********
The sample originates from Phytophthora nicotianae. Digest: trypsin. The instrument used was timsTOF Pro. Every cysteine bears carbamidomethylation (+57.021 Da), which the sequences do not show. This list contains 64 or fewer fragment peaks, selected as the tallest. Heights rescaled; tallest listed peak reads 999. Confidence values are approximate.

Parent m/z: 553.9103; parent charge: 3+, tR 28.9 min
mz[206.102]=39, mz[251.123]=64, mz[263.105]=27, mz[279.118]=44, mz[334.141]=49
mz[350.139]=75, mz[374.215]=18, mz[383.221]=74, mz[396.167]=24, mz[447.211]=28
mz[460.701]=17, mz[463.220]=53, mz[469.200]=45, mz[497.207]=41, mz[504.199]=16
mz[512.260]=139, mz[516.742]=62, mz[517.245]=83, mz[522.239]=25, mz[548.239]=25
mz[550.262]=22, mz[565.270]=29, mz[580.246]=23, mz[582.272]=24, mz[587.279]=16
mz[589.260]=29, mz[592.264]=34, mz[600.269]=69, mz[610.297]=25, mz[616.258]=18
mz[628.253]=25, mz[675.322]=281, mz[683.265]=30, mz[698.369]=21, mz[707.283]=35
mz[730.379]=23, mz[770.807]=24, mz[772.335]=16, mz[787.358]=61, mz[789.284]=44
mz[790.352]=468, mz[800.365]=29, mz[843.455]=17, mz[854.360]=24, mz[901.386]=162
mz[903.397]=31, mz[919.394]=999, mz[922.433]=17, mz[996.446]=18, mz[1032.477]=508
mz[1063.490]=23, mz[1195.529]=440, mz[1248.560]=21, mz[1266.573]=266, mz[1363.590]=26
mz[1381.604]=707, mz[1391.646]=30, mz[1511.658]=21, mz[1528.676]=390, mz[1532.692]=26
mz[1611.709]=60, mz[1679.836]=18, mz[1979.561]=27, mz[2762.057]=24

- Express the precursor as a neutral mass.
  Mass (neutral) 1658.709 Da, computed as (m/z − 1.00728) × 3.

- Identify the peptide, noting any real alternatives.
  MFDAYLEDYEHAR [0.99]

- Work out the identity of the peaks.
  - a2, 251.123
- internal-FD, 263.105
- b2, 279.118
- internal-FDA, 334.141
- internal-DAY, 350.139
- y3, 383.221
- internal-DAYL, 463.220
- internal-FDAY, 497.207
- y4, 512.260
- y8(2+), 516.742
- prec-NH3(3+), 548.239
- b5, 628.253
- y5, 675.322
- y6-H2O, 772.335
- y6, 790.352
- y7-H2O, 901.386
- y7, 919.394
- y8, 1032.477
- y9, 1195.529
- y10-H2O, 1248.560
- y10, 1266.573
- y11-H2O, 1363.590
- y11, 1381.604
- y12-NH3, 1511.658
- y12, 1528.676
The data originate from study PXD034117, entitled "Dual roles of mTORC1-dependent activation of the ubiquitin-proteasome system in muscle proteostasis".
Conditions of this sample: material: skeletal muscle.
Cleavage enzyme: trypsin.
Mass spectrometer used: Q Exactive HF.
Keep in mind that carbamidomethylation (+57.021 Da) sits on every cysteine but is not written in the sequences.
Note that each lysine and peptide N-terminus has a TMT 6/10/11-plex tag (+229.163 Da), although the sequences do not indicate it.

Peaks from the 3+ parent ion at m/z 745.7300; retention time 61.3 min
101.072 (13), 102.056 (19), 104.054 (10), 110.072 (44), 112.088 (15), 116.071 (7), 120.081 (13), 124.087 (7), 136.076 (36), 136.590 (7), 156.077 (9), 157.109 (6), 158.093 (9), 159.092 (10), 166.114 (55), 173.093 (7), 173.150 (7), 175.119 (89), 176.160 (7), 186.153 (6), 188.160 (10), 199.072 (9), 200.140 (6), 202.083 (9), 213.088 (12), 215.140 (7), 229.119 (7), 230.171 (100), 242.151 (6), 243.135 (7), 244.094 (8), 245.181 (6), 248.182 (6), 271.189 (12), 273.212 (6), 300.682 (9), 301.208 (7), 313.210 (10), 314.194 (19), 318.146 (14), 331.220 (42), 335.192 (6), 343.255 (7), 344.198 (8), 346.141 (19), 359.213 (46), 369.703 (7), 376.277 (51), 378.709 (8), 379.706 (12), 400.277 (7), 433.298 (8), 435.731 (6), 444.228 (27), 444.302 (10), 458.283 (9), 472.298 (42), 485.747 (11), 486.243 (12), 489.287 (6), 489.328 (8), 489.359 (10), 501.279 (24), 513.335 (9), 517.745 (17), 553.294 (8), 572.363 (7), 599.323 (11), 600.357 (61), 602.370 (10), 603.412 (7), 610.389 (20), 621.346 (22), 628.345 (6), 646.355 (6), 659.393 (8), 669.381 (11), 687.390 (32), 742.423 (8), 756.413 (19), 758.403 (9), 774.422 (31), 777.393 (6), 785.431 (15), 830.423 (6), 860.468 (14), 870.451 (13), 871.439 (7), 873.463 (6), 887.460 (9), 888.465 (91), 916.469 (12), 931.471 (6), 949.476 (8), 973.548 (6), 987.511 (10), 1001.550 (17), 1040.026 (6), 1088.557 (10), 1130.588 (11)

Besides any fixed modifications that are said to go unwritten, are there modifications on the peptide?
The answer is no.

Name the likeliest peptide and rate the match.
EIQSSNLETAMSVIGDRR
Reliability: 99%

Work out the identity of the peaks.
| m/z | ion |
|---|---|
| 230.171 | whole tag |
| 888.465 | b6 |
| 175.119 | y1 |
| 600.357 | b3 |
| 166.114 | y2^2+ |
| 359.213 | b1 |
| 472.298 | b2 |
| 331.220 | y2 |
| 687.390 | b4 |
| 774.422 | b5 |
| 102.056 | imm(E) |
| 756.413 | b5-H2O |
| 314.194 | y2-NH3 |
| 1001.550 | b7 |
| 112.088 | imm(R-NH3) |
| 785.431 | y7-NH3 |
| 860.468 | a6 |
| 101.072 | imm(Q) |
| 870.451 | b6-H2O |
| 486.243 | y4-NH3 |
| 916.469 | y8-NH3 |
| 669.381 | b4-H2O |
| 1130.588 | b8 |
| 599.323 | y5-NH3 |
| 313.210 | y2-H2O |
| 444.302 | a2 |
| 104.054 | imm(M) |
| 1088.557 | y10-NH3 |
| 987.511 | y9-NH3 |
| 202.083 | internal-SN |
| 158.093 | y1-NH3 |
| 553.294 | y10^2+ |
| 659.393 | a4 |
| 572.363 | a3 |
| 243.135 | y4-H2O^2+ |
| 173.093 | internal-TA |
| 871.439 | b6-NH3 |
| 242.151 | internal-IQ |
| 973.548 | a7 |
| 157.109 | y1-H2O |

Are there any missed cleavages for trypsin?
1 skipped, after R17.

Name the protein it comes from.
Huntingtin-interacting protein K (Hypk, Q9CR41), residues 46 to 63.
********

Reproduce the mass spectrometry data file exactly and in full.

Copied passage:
The sample originates from Phytophthora nicotianae. Digest: trypsin. The instrument used was timsTOF Pro. Every cysteine bears carbamidomethylation (+57.021 Da), which the sequences do not show. This list contains 64 or fewer fragment peaks, selected as the tallest. Heights rescaled; tallest listed peak reads 999. Confidence values are approximate.

Parent m/z: 553.9103; parent charge: 3+, tR 28.9 min
mz[206.102]=39, mz[251.123]=64, mz[263.105]=27, mz[279.118]=44, mz[334.141]=49
mz[350.139]=75, mz[374.215]=18, mz[383.221]=74, mz[396.167]=24, mz[447.211]=28
mz[460.701]=17, mz[463.220]=53, mz[469.200]=45, mz[497.207]=41, mz[504.199]=16
mz[512.260]=139, mz[516.742]=62, mz[517.245]=83, mz[522.239]=25, mz[548.239]=25
mz[550.262]=22, mz[565.270]=29, mz[580.246]=23, mz[582.272]=24, mz[587.279]=16
mz[589.260]=29, mz[592.264]=34, mz[600.269]=69, mz[610.297]=25, mz[616.258]=18
mz[628.253]=25, mz[675.322]=281, mz[683.265]=30, mz[698.369]=21, mz[707.283]=35
mz[730.379]=23, mz[770.807]=24, mz[772.335]=16, mz[787.358]=61, mz[789.284]=44
mz[790.352]=468, mz[800.365]=29, mz[843.455]=17, mz[854.360]=24, mz[901.386]=162
mz[903.397]=31, mz[919.394]=999, mz[922.433]=17, mz[996.446]=18, mz[1032.477]=508
mz[1063.490]=23, mz[1195.529]=440, mz[1248.560]=21, mz[1266.573]=266, mz[1363.590]=26
mz[1381.604]=707, mz[1391.646]=30, mz[1511.658]=21, mz[1528.676]=390, mz[1532.692]=26
mz[1611.709]=60, mz[1679.836]=18, mz[1979.561]=27, mz[2762.057]=24

- Express the precursor as a neutral mass.
  Mass (neutral) 1658.709 Da, computed as (m/z − 1.00728) × 3.

- Identify the peptide, noting any real alternatives.
  MFDAYLEDYEHAR [0.99]

- Work out the identity of the peaks.
  - a2, 251.123
- internal-FD, 263.105
- b2, 279.118
- internal-FDA, 334.141
- internal-DAY, 350.139
- y3, 383.221
- internal-DAYL, 463.220
- internal-FDAY, 497.207
- y4, 512.260
- y8(2+), 516.742
- prec-NH3(3+), 548.239
- b5, 628.253
- y5, 675.322
- y6-H2O, 772.335
- y6, 790.352
- y7-H2O, 901.386
- y7, 919.394
- y8, 1032.477
- y9, 1195.529
- y10-H2O, 1248.560
- y10, 1266.573
- y11-H2O, 1363.590
- y11, 1381.604
- y12-NH3, 1511.658
- y12, 1528.676
The data originate from study PXD034117, entitled "Dual roles of mTORC1-dependent activation of the ubiquitin-proteasome system in muscle proteostasis".
Conditions of this sample: material: skeletal muscle.
Cleavage enzyme: trypsin.
Mass spectrometer used: Q Exactive HF.
Keep in mind that carbamidomethylation (+57.021 Da) sits on every cysteine but is not written in the sequences.
Note that each lysine and peptide N-terminus has a TMT 6/10/11-plex tag (+229.163 Da), although the sequences do not indicate it.

Peaks from the 3+ parent ion at m/z 745.7300; retention time 61.3 min
101.072 (13), 102.056 (19), 104.054 (10), 110.072 (44), 112.088 (15), 116.071 (7), 120.081 (13), 124.087 (7), 136.076 (36), 136.590 (7), 156.077 (9), 157.109 (6), 158.093 (9), 159.092 (10), 166.114 (55), 173.093 (7), 173.150 (7), 175.119 (89), 176.160 (7), 186.153 (6), 188.160 (10), 199.072 (9), 200.140 (6), 202.083 (9), 213.088 (12), 215.140 (7), 229.119 (7), 230.171 (100), 242.151 (6), 243.135 (7), 244.094 (8), 245.181 (6), 248.182 (6), 271.189 (12), 273.212 (6), 300.682 (9), 301.208 (7), 313.210 (10), 314.194 (19), 318.146 (14), 331.220 (42), 335.192 (6), 343.255 (7), 344.198 (8), 346.141 (19), 359.213 (46), 369.703 (7), 376.277 (51), 378.709 (8), 379.706 (12), 400.277 (7), 433.298 (8), 435.731 (6), 444.228 (27), 444.302 (10), 458.283 (9), 472.298 (42), 485.747 (11), 486.243 (12), 489.287 (6), 489.328 (8), 489.359 (10), 501.279 (24), 513.335 (9), 517.745 (17), 553.294 (8), 572.363 (7), 599.323 (11), 600.357 (61), 602.370 (10), 603.412 (7), 610.389 (20), 621.346 (22), 628.345 (6), 646.355 (6), 659.393 (8), 669.381 (11), 687.390 (32), 742.423 (8), 756.413 (19), 758.403 (9), 774.422 (31), 777.393 (6), 785.431 (15), 830.423 (6), 860.468 (14), 870.451 (13), 871.439 (7), 873.463 (6), 887.460 (9), 888.465 (91), 916.469 (12), 931.471 (6), 949.476 (8), 973.548 (6), 987.511 (10), 1001.550 (17), 1040.026 (6), 1088.557 (10), 1130.588 (11)

Besides any fixed modifications that are said to go unwritten, are there modifications on the peptide?
The answer is no.

Name the likeliest peptide and rate the match.
EIQSSNLETAMSVIGDRR
Reliability: 99%

Work out the identity of the peaks.
| m/z | ion |
|---|---|
| 230.171 | whole tag |
| 888.465 | b6 |
| 175.119 | y1 |
| 600.357 | b3 |
| 166.114 | y2^2+ |
| 359.213 | b1 |
| 472.298 | b2 |
| 331.220 | y2 |
| 687.390 | b4 |
| 774.422 | b5 |
| 102.056 | imm(E) |
| 756.413 | b5-H2O |
| 314.194 | y2-NH3 |
| 1001.550 | b7 |
| 112.088 | imm(R-NH3) |
| 785.431 | y7-NH3 |
| 860.468 | a6 |
| 101.072 | imm(Q) |
| 870.451 | b6-H2O |
| 486.243 | y4-NH3 |
| 916.469 | y8-NH3 |
| 669.381 | b4-H2O |
| 1130.588 | b8 |
| 599.323 | y5-NH3 |
| 313.210 | y2-H2O |
| 444.302 | a2 |
| 104.054 | imm(M) |
| 1088.557 | y10-NH3 |
| 987.511 | y9-NH3 |
| 202.083 | internal-SN |
| 158.093 | y1-NH3 |
| 553.294 | y10^2+ |
| 659.393 | a4 |
| 572.363 | a3 |
| 243.135 | y4-H2O^2+ |
| 173.093 | internal-TA |
| 871.439 | b6-NH3 |
| 242.151 | internal-IQ |
| 973.548 | a7 |
| 157.109 | y1-H2O |

Are there any missed cleavages for trypsin?
1 skipped, after R17.

Name the protein it comes from.
Huntingtin-interacting protein K (Hypk, Q9CR41), residues 46 to 63.